27 June 2014
James Rhodes will be Artist in Residence at the Harrogate International Festivals this summer. He performs Friday 25 July, 8pm at the Royal Hall, Harrogate. Read what he has to say ...
James Rhodes is Artist in Residence at the Harrogate International Festivals this summer. Here's what Harrogate tells us, having interviewed him recently:
Syphilis-ridden, orphans, drunks, fighters, lovers and iconoclasts; James Rhodes insists the great composers – Bach, Schubert, Beethoven – are “categorically the original rock stars”.
“They overcame extraordinary circumstances. Beethoven was beaten almost to death twice by his alcoholic father as a teenager; he lost his children, his wife. Schubert had syphilis. They battled against instrumental odds, poverty, grief, illness, and they died young, but they’re still alive, as their music is played all over the world. That’s an incredible story, that legacy; they went through hell but were raised to the very top.”
A bit like James Rhodes. If you haven’t heard of him you will. This September he has a new Channel 4 documentary and book. An incredibly gifted story-teller, as well as pianist, he has a passion that blows your socks off.
And thanks to Harrogate International Festivals, we’re lucky enough to experience his charismatic talent this July.
Dubbed the Russell Brand of piano, his own life story beats any EastEnders script: abused as a child, suffering mentally and physically, he wasn’t the typical child prodigy despite his passion for piano. He ended up in a job in the City before sending a bottle of champagne to the Russian pianist Grigory Sokolov, and had a brief tutorage, but ended up institutionalised for mental illness as his demons caught up. He overcame them, marking the moment by dragging a grand piano to perform at the famous suicide spot, Beachy Head, where he once contemplated jumping. In 2009, he went from an unknown to a star with celebrity followers such as Stephen Fry and Derren Brown.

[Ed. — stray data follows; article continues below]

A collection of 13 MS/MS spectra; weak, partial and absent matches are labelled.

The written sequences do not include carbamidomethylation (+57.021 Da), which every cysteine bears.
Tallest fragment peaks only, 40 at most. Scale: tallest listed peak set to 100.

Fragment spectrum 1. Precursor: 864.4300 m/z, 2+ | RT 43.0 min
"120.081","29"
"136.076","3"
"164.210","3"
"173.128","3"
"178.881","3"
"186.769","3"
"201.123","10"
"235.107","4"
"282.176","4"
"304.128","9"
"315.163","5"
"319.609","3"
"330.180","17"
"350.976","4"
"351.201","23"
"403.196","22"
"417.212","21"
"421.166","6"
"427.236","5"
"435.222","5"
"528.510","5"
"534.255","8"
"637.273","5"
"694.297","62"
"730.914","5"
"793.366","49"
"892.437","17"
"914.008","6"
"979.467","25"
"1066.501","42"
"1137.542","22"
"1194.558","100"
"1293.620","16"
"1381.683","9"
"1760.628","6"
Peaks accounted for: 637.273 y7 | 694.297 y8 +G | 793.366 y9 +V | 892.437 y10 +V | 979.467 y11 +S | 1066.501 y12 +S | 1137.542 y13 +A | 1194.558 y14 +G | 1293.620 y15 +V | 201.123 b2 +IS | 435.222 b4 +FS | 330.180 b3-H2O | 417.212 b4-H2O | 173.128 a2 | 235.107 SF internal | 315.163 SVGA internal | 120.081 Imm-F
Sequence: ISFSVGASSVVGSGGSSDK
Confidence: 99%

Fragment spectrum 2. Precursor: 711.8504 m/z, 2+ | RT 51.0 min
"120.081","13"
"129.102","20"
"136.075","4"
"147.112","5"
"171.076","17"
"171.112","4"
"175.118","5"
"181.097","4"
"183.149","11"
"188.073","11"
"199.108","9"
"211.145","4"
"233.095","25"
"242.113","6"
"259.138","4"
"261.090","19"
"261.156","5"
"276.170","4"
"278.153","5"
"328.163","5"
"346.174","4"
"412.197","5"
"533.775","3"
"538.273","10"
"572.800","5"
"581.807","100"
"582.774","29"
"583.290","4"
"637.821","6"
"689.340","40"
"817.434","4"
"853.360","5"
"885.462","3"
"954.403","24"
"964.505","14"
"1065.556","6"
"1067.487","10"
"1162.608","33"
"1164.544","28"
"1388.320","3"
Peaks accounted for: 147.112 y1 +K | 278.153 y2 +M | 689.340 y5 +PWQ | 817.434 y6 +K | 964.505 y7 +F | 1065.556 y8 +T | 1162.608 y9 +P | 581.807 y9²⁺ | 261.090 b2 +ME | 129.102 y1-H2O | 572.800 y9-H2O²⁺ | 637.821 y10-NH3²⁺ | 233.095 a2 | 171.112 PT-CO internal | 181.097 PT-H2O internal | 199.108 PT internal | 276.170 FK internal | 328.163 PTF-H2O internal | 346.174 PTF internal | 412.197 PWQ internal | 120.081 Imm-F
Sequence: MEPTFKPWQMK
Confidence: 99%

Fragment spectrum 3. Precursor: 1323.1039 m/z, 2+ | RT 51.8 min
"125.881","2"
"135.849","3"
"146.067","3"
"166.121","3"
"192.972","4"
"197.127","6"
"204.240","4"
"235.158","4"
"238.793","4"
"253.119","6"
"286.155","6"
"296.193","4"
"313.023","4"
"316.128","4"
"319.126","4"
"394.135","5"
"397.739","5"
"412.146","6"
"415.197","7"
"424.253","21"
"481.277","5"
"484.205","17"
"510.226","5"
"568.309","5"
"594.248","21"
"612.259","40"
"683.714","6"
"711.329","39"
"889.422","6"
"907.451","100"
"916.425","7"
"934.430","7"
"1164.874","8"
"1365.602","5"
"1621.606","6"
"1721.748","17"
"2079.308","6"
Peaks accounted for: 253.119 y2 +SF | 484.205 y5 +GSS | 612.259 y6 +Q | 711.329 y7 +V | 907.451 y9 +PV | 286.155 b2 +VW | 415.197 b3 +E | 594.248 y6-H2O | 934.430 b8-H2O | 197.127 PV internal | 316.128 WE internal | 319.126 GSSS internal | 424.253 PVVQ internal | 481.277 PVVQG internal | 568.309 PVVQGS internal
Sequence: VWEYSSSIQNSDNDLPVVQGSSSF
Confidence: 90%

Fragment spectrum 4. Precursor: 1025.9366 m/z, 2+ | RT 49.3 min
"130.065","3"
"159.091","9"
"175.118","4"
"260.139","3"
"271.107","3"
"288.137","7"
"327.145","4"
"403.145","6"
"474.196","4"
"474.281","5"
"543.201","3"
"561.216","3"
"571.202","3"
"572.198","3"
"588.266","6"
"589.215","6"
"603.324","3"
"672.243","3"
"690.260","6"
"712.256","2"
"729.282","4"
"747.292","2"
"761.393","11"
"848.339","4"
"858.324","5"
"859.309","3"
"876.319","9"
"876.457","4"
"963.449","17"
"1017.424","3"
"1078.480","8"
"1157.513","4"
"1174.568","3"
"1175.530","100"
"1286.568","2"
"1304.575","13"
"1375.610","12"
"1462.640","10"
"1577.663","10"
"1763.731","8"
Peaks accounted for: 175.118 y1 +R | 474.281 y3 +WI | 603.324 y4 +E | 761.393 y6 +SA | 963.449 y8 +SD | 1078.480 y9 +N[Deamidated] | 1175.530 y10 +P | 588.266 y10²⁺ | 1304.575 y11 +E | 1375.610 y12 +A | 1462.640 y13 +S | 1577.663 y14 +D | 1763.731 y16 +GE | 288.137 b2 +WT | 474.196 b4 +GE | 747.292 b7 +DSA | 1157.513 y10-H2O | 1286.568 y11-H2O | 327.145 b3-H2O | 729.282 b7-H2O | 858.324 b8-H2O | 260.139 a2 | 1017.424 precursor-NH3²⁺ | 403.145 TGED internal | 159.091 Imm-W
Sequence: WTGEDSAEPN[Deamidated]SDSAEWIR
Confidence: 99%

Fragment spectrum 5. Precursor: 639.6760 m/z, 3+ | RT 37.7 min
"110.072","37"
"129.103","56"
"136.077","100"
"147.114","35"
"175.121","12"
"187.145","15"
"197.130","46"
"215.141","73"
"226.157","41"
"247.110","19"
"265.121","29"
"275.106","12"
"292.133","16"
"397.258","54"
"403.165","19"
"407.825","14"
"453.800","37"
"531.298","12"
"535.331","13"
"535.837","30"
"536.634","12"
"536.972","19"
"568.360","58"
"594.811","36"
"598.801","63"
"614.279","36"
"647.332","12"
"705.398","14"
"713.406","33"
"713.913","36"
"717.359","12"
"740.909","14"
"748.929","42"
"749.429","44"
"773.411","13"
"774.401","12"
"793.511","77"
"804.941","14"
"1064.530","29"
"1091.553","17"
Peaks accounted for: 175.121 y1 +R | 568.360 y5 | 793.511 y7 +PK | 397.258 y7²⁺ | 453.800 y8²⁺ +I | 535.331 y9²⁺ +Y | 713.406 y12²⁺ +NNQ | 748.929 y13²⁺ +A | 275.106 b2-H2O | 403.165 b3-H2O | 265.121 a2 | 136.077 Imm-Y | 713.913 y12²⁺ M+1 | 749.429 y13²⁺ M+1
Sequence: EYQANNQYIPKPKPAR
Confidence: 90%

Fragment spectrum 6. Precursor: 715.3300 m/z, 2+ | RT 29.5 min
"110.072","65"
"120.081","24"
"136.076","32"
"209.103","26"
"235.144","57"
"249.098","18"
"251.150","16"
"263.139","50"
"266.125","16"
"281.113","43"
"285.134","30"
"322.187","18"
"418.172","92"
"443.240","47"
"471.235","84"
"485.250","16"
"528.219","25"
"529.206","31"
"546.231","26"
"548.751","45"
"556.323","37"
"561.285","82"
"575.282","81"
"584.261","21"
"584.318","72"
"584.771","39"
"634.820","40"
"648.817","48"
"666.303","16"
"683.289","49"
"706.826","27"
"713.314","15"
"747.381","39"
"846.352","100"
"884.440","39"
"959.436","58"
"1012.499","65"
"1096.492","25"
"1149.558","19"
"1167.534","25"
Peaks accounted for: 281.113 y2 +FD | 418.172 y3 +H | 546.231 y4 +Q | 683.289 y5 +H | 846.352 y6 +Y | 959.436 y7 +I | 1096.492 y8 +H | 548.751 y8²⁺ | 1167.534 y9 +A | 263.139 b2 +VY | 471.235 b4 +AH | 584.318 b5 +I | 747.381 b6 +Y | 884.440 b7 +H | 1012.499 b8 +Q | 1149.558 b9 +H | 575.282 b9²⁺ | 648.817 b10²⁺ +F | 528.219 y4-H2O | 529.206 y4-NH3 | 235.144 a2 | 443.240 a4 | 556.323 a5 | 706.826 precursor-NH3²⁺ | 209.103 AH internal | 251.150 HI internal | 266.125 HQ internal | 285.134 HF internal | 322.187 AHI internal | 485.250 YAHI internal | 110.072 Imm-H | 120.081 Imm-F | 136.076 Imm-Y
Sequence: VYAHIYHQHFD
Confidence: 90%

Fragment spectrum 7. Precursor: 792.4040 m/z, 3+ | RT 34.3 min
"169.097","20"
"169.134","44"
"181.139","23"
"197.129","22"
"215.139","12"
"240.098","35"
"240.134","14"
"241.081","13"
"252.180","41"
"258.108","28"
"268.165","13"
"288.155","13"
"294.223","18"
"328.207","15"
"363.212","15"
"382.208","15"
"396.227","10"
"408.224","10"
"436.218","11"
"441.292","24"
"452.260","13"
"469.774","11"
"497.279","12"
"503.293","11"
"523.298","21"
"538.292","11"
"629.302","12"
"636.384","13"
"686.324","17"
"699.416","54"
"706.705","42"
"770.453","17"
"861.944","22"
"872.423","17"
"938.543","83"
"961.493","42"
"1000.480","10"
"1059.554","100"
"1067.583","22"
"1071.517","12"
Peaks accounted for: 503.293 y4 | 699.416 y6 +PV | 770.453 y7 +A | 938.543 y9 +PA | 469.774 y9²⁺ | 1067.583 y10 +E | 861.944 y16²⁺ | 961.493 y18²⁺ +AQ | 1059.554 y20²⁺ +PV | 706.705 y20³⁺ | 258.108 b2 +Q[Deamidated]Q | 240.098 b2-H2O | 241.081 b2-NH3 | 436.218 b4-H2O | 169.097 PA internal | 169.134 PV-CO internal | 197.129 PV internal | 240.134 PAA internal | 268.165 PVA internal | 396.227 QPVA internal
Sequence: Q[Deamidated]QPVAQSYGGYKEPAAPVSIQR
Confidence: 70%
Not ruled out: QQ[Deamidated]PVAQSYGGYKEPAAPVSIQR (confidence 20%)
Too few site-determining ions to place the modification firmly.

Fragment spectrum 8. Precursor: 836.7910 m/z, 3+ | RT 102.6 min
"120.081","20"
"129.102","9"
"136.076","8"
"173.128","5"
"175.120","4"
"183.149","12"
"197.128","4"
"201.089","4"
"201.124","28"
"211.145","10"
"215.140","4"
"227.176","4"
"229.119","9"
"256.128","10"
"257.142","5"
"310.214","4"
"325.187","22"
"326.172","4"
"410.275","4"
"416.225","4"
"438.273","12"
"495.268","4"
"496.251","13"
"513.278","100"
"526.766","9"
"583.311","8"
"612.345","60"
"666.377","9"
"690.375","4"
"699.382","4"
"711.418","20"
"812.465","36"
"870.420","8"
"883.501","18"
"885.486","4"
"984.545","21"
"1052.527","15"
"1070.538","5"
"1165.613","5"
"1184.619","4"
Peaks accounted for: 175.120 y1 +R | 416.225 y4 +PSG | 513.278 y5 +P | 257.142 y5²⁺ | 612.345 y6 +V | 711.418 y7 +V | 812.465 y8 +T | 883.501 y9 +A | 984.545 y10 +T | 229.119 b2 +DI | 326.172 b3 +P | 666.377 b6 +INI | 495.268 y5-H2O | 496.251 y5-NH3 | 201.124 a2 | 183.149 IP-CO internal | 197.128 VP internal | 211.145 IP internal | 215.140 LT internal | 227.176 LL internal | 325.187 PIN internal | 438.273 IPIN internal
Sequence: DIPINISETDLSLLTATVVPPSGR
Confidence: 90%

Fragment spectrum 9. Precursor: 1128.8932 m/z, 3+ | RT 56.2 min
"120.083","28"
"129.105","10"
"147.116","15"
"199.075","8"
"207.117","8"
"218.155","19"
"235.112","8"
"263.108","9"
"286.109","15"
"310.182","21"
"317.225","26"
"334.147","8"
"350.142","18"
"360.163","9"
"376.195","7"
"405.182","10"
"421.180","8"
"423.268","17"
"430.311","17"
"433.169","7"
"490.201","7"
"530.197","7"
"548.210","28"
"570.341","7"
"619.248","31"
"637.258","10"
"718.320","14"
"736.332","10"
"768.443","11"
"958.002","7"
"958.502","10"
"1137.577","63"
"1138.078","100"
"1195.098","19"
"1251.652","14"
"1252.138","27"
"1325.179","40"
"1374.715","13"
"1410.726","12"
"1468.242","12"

His inspired performances tell stories in between playing – of the debauched and tragic lives of the great composers, and of his own life, that bring the music to renewed life. Even if you don’t ‘get’ classical music, it all suddenly makes sense.
“If I’m playing a piece by Bach I talk about how he was a drunken, madman, workaholic with three siblings dead by the age of four, orphaned at 10. His wife - the great love of his life - then died, he was surrounded by grief. Then he wrote this musical cathedral built in her memory.”
“This music is just absolutely extraordinary and there’s a reason we’re still playing and listening to it 200 years after it was written.”
James is passionate about debunking the snobbery around classical.
“Classical music as an industry doesn’t help itself with its unspoken rules about what to wear, what venues to play in, how long the concert lasts, it doesn’t help its cause,” he said.
“Music is music. Whether it’s Beethoven or Tinie Tempah. There’s a misperception that classical belongs to other people, that it’s hard. I’ve always believed passionately you can put 100 people who’ve never heard a classical piece and play them a 25 minute Sonata and the majority will be with you all the way.”
“We need to work harder to get to that place where we’re sharing the music, not focussed on what to wear, or whether to cough or not or clap at the wrong place –the music comes first.”
-Harrogate International Festivals
James Rhodes, Artist in Residence, Harrogate International Festivals
James will perform Friday 25 July, 8pm at the Royal Hall, Harrogate.
Tickets £12-£45. Box Office: 01423 562 303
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